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How to use SED in a Jenkins Pipeline

How to use sed command in a Jenkinsfile

Have you ever encountered the need to modify a single line in a file? While there are various utilities for this task, I consider sed to be superior to other alternatives.

sed is a stream editor, with which you can modify files. It’s a great utility in your toolbox. If you’re unfamiliar with it, here’s a link for a quick intro.

I had to use it in one of my Jenkins Pipelines. Since escaping commands in a pipeline is a nightmare, I had to debug it for a while until I got it working. If you have a similar task, this might save you some precious time.

The requirement was to update a line in a large file (couple hundreds of lines), with an arbitrary string provided as an input.

An elegant way of doing it with sed is to capture the known prefix, up to a delimiter and then replace the whole thing comes next (until the end of line). For example, we have the following file:

app: myapp
env: dev
version: 1.0

Now we want to update the version part from Jenkins. How can we do it? When working with Jenkins, I recommend do it verbosly. Print the stuff before and after you change, it would be much easier to debug later on. This is how I decided implementing it:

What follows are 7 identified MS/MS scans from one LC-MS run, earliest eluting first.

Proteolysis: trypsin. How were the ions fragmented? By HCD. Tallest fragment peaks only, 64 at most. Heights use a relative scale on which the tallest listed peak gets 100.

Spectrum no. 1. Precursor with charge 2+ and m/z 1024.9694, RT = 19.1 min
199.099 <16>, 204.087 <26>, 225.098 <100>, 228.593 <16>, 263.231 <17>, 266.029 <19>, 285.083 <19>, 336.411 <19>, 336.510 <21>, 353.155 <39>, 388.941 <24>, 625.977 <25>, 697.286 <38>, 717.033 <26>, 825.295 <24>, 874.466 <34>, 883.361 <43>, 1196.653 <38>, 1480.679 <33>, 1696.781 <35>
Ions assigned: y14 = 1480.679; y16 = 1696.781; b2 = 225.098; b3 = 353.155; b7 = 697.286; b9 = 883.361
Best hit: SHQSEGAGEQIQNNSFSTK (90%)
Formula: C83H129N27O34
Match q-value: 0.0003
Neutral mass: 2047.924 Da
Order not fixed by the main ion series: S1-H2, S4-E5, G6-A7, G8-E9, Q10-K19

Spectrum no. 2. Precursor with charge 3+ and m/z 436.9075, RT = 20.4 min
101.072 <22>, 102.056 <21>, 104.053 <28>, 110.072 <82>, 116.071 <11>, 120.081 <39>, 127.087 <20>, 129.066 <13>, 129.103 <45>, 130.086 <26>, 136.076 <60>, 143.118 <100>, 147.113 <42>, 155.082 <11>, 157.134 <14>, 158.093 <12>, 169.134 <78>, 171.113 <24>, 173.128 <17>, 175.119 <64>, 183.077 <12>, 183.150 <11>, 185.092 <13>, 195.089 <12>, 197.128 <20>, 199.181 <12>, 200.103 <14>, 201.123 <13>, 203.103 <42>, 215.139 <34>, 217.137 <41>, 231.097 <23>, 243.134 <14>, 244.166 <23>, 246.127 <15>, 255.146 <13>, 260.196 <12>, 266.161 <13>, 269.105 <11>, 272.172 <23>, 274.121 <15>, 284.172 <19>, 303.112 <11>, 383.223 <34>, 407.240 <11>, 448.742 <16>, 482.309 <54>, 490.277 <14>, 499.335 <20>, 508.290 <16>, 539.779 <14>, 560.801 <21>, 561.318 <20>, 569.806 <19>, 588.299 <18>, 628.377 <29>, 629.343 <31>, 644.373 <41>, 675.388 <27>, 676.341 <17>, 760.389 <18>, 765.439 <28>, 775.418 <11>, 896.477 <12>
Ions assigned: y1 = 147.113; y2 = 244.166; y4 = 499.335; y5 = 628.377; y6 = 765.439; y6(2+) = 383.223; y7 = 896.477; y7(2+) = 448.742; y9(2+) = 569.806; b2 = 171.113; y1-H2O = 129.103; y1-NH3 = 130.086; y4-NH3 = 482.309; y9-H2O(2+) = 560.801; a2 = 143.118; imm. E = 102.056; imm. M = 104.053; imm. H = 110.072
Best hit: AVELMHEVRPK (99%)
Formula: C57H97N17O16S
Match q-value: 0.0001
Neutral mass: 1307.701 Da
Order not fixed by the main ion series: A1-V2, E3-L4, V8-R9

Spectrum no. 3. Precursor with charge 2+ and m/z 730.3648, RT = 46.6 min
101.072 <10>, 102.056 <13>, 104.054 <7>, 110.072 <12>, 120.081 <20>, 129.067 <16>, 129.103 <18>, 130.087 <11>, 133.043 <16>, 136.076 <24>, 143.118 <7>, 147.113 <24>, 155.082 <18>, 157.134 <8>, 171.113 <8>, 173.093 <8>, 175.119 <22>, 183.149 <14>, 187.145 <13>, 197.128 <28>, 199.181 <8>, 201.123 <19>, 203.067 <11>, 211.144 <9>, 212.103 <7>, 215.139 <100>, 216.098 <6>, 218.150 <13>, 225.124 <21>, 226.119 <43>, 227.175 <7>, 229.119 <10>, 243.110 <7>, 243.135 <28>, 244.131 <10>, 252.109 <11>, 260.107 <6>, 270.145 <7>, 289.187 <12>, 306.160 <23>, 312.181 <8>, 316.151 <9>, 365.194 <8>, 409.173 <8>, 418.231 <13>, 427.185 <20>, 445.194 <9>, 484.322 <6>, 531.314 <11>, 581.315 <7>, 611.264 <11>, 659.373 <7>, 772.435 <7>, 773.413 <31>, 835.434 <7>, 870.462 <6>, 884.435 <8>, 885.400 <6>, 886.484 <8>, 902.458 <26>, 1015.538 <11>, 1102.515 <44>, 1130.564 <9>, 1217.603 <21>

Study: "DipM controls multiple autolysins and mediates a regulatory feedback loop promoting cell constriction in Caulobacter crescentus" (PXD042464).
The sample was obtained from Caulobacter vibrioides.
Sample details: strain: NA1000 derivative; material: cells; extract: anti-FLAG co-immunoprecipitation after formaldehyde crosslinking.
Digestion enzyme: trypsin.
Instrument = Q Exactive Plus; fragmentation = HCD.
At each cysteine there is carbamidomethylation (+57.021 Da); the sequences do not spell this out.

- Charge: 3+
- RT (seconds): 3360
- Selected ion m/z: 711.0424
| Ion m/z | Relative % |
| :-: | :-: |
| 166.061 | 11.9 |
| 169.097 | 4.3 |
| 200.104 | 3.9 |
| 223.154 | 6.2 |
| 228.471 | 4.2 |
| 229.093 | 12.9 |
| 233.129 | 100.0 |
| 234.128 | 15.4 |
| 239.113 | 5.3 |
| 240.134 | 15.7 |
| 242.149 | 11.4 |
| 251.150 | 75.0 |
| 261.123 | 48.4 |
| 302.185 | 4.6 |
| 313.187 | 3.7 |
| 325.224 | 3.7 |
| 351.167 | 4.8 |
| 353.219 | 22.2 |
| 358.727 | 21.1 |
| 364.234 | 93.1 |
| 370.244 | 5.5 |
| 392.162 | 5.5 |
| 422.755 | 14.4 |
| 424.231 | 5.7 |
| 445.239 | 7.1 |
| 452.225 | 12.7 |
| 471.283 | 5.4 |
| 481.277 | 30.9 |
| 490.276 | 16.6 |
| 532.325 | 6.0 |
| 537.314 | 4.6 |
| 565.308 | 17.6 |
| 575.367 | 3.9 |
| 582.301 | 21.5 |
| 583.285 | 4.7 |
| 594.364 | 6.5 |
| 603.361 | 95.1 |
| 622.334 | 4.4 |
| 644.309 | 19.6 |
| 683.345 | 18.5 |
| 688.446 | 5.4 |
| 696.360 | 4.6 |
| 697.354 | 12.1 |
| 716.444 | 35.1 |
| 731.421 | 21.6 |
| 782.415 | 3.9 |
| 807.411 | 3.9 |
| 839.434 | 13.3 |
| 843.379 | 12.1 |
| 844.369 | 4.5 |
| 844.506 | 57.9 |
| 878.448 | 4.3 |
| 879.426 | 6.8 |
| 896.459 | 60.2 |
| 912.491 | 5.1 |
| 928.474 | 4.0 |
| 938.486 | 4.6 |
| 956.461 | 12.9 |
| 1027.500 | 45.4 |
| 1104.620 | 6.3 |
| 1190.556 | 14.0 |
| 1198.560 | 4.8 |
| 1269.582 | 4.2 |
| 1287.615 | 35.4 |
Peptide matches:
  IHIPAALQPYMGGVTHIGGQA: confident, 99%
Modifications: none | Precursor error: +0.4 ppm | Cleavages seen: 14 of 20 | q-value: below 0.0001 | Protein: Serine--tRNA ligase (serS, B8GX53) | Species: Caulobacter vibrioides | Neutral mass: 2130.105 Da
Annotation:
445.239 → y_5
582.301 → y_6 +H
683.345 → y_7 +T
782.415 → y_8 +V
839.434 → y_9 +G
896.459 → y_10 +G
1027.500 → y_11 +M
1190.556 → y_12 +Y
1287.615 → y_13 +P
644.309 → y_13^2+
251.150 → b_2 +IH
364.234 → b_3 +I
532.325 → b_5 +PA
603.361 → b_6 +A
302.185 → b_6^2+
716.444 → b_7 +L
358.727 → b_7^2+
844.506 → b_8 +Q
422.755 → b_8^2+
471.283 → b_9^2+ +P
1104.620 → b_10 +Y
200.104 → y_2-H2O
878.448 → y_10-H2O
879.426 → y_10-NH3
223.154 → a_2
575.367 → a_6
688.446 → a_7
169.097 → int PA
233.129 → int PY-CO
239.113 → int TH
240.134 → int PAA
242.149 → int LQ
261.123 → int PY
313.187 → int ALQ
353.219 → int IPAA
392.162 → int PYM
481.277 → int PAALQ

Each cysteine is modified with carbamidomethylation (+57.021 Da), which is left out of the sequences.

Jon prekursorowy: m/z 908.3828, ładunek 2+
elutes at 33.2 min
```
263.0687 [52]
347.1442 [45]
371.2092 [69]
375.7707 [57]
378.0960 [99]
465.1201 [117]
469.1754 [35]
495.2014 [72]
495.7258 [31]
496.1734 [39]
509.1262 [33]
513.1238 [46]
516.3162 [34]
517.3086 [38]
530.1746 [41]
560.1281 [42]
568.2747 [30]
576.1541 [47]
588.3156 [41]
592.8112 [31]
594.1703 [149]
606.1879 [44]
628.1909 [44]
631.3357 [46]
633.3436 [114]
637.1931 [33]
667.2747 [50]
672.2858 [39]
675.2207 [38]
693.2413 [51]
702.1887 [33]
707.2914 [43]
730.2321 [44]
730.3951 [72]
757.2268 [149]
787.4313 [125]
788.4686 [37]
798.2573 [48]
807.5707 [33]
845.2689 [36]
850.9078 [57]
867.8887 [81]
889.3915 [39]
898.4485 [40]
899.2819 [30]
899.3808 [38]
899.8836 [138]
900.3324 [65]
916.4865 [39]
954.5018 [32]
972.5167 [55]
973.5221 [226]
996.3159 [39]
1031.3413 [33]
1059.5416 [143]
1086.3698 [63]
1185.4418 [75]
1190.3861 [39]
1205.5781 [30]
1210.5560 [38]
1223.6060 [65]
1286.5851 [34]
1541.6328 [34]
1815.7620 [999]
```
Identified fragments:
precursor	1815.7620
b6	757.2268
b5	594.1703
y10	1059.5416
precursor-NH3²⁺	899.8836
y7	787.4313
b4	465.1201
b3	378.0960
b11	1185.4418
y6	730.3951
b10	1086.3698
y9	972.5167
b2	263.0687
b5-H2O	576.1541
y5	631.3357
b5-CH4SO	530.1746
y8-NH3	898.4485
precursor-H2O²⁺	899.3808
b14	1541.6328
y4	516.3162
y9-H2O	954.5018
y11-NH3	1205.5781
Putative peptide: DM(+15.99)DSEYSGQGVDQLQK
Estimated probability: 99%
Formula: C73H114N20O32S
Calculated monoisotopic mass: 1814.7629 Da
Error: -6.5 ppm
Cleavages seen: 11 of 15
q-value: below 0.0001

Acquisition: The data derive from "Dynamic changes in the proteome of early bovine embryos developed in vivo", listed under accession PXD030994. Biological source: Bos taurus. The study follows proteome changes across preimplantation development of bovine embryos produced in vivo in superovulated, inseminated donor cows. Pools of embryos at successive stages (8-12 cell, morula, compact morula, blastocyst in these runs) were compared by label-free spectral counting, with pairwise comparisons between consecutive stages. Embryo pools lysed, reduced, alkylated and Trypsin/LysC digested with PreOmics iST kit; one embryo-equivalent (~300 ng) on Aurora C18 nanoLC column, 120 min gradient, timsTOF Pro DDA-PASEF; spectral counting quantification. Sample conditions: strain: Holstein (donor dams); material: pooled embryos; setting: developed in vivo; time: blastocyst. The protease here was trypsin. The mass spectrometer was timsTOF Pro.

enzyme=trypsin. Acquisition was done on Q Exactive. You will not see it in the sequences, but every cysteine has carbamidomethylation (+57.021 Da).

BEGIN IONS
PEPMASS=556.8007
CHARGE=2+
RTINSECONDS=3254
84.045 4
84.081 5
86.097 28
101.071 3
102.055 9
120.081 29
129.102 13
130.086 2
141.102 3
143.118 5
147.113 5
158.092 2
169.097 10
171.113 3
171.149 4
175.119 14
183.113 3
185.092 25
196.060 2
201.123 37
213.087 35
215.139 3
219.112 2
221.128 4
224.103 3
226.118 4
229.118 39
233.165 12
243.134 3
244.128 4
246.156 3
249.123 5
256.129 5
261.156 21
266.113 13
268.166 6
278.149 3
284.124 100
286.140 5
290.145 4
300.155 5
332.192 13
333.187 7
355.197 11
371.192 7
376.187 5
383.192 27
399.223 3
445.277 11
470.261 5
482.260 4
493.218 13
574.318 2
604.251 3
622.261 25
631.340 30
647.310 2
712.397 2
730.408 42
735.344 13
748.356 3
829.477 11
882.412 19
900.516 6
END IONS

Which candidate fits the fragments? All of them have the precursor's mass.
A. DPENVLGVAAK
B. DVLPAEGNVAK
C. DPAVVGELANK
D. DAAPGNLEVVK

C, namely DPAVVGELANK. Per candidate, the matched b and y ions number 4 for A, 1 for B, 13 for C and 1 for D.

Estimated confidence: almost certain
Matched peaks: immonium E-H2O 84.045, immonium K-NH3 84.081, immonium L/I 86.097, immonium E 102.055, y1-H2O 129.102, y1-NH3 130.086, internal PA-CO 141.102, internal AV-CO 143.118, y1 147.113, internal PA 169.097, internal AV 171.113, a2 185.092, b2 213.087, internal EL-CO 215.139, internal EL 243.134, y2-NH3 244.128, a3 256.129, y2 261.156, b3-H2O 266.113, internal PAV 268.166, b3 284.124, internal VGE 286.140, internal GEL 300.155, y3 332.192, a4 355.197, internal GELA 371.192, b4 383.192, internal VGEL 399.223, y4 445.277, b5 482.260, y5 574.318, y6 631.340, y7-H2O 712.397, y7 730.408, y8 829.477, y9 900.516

sh """#!/bin/bash
   # Print current version
   cat app.yml | grep version
   # Update version using sed
   sed -i 's|^version: .*|^version: "${VERSION}"|' app.yml
   # Print updated version
   cat app.yml | grep version

Using sh module, with """ ... """ I can escape the escaping nightmare of groovy. Otherwise I would have to put multiple \\\\ in the command, up to the point it’s barely readable. I also include #!/bin/bash, to make sure I’m using bash shell.

Let’s break down the sed command.

  • -i means do the replacement in-place; meaning sed will update the file. You can provide a suffix after the parameter, and sed will create a backup version of the file before doing the update.
  • 's|..#1..|..#2..|' - s is for substitute, #1 is the string, or pattern to look for and #2 is the replacement. The ${VERSION} variable is defined by Jenkins.
  • for #1, I’m looking for the prefix “version:” and then using regex to capture whatever comes next.
  • for #2, I’m putting the full string I expect to be included in the final file.

There are other ways to achieve the same goal, but I find it a good practice to print stuff before and after an automatic job changes something in a file.

Feel free to integrate and adapt this approach to your projects. It’s a clean and efficient way to handle file updates within a Jenkins pipeline.